Monday, October 30, 2006

signs of the times square.

There's something surreal about leaving the tranquility of a darkened editing suite and stepping out into buzz and lights of Times Square. It's like walking into New Year's Eve. Or somewhere where people might gather for New Year's Eve, wherever that is. And what makes this even stranger is when you hear the words, "Hey. Borat is here today." (These words, evidently, cause people to behave as if the Beatles have just reformed to play "The Best of Oasis." All one song of it.)

By the way, Times Square, in my world, is actually Seizure Square. ("Seizures really can come, true.")

We're well into editing the project, and the more we do, the less my editor, Rebecca, and I feel like we can see the light at the end of the tunnel. Still to come is sound design, color correction, and soundtrack - though, the soundtrack odds and ends are being handled concurrently.

There's no question that shooting is an extremely taxing, but enormously satisfying process. I love it. Particularly when I get to make the calls. (Who didn't see that comin'? But hey, when your calls are the correct ones... ) Even so, I've always loved the editing process too. Even though you have a video monitor on set, you don't really get to take in the detail of a shot until you're sitting in that suite, in front of several large monitors. And by "take in the details," I mean "dissect." And while dissection usually means that life thereafter is out of the question, it's just the opposite with editing.

The footage is just beautiful. Again, not enough praise can be showered down on the brilliant Jeff Garton. I couldn't be happier with the way it all looks.

I'm fortunate to be working with a tremendous editor. Rebecca is extremely talented, has an open and creative mind, and we dance well together. (It strikes me that I've had the same good fortune a number of times before, only to have the biosphere trashed by one arrogant colleague or another. Aaahhh... the ego-less world of advertising.)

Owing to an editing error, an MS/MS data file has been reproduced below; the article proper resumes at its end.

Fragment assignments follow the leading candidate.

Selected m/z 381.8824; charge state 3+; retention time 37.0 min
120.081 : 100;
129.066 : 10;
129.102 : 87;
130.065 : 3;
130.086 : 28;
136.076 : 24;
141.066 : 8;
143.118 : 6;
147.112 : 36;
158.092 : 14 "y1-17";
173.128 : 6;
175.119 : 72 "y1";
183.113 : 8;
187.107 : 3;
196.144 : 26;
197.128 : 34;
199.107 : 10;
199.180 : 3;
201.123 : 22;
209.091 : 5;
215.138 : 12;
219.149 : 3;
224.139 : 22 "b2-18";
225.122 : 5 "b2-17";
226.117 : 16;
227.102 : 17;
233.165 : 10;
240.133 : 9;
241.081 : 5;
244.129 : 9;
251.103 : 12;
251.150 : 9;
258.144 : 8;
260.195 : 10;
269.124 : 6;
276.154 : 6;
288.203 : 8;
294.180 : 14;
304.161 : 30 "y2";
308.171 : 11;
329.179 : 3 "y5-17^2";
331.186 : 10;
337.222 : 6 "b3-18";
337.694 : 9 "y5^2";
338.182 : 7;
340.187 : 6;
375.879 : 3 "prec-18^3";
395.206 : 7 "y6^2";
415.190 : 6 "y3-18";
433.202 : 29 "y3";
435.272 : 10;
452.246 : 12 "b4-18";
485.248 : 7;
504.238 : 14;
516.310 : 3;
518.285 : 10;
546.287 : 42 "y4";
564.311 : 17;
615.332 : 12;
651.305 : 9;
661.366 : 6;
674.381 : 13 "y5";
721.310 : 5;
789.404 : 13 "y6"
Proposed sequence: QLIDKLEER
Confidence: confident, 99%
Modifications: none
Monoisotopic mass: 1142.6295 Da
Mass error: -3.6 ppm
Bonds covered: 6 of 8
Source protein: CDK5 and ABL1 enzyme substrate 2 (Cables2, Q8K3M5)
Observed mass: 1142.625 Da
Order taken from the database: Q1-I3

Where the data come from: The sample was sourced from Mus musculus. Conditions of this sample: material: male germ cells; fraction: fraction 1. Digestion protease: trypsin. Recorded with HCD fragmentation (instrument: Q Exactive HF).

Towards the end of our day, we discussed a new visual idea I'd had the night before as I trudged away from the bar where I'd just witnessed the Steelers get trounced right proper. It's one of those ideas that, when you put voice to thought, ends up beginning, "tell me if you think this is insane..." And by the time we left the suite about an hour later, I had a shot of adrenaline coursing through my veins.

Jeff and Rebecca are making me look pretty damn good.

Can't wait to get back tomorrow morning.

food stuffs.

I enjoy food. In fact, I try to eat it everyday. That's just the way I've always been. And if you, like me, consider yourself to be a food enthusiast, I recommend you come to New York City. There are a lot of restaurants here. And some of them are very, very good.

One of the restaurants I enjoy enjoying when I visit New York is Katz's Deli. Katz's is what I like to call, "The Church of Dresdner" - a reference to sandwich enthusiast, Matt Dresdner. Most of you don't know Matt, but he has a sandwich named after him in Columbus, aptly named, "The Matt Special." I do not, however, recommend that you order a The Matt Special when in Thailand. I won't elaborate, but suffice it to say, you've been warned. (In a strange coincidence, if you order "Matt's Special" at Cantor's Deli in Los Angeles, you get the same sandwich. I know. Try not to think about it. But I digress, as usual...)

Back to Katz's.

Made famous by Meg Ryan in "When Harry Met Sally, Katz's is best known for its food. And if you go, I have one word for you: brisket with mustard on rye with a sweet potato knish and an egg cream. [arc.]

I also recommend Pastis. I can think of no better French-inspired cuisine in the city.

My point?

Despite the quality and attention to detail for which both Pastis and Katz's are known, there is no better food establishment in New York than a place called T.G.I. Friday's. There are several throughout the city and I would argue that T.G.I.F. is the best reason to visit here. They have these things called "chicken sandwiches" as well as "cobb salads," and let me tell you, once you've had 'em, every other restaurant is wrecked.

So if you really want to experience New York, do as bus loads of seniors do - pile out of the bus, pull up a chair, and get the best pot stickers that American greenbacks can buy.

Mmm! You can really taste the gentrification!